SilverHorn emerged from a hole in the rock. He had a chipping stone in one hand and a top hat on his head, and nothing else. The darkness of the caverns had been replaced by a fiery glow, which came up off a river of lava flowing about a hundred feet below the edge of the underground cliff. The hot rock made a curious grinding hissing bubbling noise as it moved sluggishly through the caverns below Khazan.
Off to his left drums sounded – slow, muffled, ominous. SilverHorn cautiously began to pick his way to the right. At places the path he was on narrowed to less than a pace in width, and in other places, it widened to more than his own height. After several minutes of walking, he came around a bulge in the rock and found the intersection with another path.
To his right a tunnel opened into the stone. To his left, a narrow span of stone arched out above the lava river. It was no more than 3-feet wide in any place, and there was no railing to keep one from plummeting to his doom on either side. Ahead of him, the cliff-side path continued on into the darkness. Behind him, the sound of drums . . .
Taran decided to thoroughly search his little oasis of life in the desolate caverns. He couldn’t see all parts of it because of the heavy growth of bamboo and other water plants, and also because of the thick stalagmites and curtains of rock that rose from the cavern floor, cutting off his view. He began a cautious, counter-clockwise circle of the oasis. But, it seemed much the same in one place as in another.
Then he heard voices. They were both deep growly voices. He hid to see who or what was coming. A few moments later, he saw a very tall figure and a shorter one walking together like old friends. The tall one, a young Balrukh, spoke in a thick voice.
“Thiz izz der main trell oudda da big untin cave,” it said.
Taran saw that the short figure beside the Balrukh was his old friend Rrraff. Looks like Rrraff had found a guide. And the guide knew the way out – something he would have found on his own in just a few more minutes of searching.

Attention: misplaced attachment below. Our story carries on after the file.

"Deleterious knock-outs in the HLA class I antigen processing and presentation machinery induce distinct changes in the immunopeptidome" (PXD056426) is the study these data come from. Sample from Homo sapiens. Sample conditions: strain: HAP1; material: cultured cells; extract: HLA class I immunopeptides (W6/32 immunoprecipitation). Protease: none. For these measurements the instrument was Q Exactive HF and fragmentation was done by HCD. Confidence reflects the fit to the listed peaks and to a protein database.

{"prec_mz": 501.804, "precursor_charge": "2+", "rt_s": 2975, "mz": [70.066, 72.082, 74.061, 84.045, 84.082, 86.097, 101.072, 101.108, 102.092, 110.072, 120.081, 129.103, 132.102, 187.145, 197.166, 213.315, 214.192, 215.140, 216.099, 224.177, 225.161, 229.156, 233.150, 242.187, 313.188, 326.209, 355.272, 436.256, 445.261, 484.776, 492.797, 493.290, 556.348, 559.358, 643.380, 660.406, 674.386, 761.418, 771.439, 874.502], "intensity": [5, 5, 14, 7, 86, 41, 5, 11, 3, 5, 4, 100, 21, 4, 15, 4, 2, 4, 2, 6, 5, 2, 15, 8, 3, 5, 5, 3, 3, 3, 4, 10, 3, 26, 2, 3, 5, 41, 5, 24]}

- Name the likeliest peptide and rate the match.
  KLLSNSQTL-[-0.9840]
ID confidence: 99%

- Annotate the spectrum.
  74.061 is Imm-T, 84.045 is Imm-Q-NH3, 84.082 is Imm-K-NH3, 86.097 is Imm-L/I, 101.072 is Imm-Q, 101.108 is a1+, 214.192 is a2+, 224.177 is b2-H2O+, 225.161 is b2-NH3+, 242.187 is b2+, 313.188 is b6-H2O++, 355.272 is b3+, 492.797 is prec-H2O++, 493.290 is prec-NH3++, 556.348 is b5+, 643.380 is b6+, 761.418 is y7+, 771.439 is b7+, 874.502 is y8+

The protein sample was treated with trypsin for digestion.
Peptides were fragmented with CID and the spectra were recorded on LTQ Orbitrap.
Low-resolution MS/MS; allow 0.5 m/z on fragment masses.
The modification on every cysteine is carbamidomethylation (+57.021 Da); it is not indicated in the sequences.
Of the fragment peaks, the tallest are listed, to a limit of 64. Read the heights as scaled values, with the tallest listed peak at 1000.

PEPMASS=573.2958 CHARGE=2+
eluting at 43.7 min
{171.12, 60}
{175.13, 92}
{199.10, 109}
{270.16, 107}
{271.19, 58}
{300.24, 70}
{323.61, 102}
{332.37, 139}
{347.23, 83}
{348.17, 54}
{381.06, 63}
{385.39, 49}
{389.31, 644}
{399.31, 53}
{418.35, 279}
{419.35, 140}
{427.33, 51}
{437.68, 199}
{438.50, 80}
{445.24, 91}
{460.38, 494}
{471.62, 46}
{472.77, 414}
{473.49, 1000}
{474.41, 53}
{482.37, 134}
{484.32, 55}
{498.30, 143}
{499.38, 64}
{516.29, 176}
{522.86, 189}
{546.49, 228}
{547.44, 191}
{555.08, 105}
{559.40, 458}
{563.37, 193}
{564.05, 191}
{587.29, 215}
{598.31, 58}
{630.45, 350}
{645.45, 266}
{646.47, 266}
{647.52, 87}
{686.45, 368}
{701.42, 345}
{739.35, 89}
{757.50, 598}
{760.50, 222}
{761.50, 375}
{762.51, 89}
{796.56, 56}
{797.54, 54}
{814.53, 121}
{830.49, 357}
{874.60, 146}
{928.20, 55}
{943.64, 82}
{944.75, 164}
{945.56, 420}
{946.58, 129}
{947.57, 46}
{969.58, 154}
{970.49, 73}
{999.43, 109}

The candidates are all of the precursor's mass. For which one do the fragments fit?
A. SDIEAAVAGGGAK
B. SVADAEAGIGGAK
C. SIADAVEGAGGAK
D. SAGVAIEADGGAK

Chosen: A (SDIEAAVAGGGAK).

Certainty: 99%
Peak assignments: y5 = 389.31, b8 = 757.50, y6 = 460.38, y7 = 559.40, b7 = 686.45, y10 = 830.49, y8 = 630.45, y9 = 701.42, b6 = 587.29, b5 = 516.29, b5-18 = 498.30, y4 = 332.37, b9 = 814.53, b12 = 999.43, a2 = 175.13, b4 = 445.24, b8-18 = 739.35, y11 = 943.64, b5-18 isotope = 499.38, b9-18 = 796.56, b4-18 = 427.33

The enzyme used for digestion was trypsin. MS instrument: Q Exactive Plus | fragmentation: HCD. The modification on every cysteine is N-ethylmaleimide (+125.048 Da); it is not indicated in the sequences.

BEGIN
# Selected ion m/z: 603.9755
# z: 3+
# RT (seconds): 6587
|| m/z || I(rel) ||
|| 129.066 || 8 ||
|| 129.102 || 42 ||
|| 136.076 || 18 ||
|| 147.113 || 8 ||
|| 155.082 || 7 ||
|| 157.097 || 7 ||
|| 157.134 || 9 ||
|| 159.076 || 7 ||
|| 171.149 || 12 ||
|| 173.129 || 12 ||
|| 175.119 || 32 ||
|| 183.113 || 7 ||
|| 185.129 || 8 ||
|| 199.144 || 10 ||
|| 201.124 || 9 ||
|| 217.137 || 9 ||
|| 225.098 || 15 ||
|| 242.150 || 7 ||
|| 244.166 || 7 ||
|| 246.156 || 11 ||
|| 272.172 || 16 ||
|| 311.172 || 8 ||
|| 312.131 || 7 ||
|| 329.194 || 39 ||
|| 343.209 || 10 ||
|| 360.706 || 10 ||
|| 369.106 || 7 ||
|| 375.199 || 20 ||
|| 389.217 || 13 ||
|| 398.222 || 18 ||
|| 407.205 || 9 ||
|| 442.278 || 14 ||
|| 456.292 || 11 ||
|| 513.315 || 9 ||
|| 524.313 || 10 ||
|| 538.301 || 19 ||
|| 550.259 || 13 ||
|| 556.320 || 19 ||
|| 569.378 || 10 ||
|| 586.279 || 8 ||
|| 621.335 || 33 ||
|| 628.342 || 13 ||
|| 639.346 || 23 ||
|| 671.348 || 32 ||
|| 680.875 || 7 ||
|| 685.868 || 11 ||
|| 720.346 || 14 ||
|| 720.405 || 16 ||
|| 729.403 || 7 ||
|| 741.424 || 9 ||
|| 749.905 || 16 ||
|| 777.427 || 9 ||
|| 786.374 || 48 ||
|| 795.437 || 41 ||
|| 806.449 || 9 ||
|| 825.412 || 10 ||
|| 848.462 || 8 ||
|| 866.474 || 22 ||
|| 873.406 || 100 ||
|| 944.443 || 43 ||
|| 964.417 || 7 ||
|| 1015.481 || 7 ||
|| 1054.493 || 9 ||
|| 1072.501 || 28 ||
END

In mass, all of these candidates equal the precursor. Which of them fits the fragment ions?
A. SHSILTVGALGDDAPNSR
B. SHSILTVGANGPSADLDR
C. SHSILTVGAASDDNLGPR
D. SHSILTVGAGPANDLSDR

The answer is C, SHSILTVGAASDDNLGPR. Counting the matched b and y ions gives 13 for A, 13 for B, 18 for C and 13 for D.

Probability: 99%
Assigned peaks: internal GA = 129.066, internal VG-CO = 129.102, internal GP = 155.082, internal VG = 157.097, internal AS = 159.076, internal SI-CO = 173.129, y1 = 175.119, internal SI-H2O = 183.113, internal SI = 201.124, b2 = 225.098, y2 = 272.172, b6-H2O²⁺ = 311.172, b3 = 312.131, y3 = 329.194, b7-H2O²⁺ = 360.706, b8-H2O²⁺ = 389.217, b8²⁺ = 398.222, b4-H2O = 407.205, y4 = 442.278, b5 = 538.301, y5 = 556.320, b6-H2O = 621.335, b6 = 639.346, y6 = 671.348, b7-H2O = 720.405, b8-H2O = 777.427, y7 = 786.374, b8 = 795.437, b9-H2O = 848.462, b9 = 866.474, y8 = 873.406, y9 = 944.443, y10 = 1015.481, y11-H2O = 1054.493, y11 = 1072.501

Two possibilities occurred to Taran. He could emerge from hiding and join Rrraff. After all, he had a spear, and the Troll still had nothing but a big friend. Or he could wait, let them go by, and then follow them . . .
Meanwhile, Tmuwo and Mahrundl had made a decision. They would help the Ogre beat off the Goblins with a sneak attack on the Goblins from behind. Tmuwo would start with a Take-That-You-Fiend spell and Mahrundl would rush a Goblin. They hoped the Ogre would be bright enough to counter charge and smash the other two.
Tmuwo stood shakily, pointed his kalimba at the rearmost Goblin, concentrated and intoned the magic words, “Die! Die! Die!” Purple energy streaked from his instrument and struck one of the tiny warriors, and that Goblin went down.
Mahrundl howled a battle cry and charged, swinging the bone club that Tmuwo had given him, ferociously, but not very aptly. One Goblin turned to meet him, parried the club with its bamboo spear, and with a deft move, rammed the spear into Mahrundl’s stomach. A good six inches of bamboo emerged from the small Troll’s back. As he fell, Mahrundl managed one extra blow that struck the Goblin on the wrist and broke it. Then he went down in agony with bamboo piercing him from side to side.
The Ogre tried to redouble its attack, but apparently, it was already weak. The two remaining Goblins dodged its clumsy blows and gashed it on the legs with their spears. Two more lines of dark Ogrish blood oozed onto its pallid skin.
Mahrundl gaped in disbelief at the spear running through his body. It hurt so much. His thick Trollish blood was eating away at the bamboo, but darkness was creeping in around the fringes of his vision. He remembered that he had a way out of the race – all he would have to do is take off the Trollgod’s ring.
Tmuwo could see that the plan was a disaster. His spell was the only thing that had hurt the Goblins at all. Another spasm of pain ran through him, and once again, he felt weaker when it finished. The poison was doing its work. Still, he thought he could probably cast one more spell before the end, or perhaps he could get away if the Goblins focused on the Ogre . . .
Gimor honestly thought that Middleclaw was dying. The Dragoll had dropped his sword when he passed out. He thought briefly of slaying him, but there was no need. He straightened out the Dragoll’s fingers, found the ring, and pulled it off. As he did so, both ring and racer vanished with a pop of displaced air. Middleclaw had been sent back to the Trollgod.
Gimor reached out and took the sword. A voice in his head said, “You are not the chosen one.” Ignoring the voice, Gimor tried to move toward the center of the big cavern. For several minutes, he advanced cautiously. Cresting a rise in the ground, he saw ahead and below a patch of green and yellow – some kind of living oasis in the cavern. Two figures were approaching it from another angle. He intuited that that would probably be the best direction to proceed, but suddenly . . . a voice interrupted from behind.
“Where’s the treasure, Troll?” something said in a very mean tone of voice.
Spinning around, Gimor saw a Dwarf approaching him with pickaxe in hand, and he looked ready to use it.
(to be continued)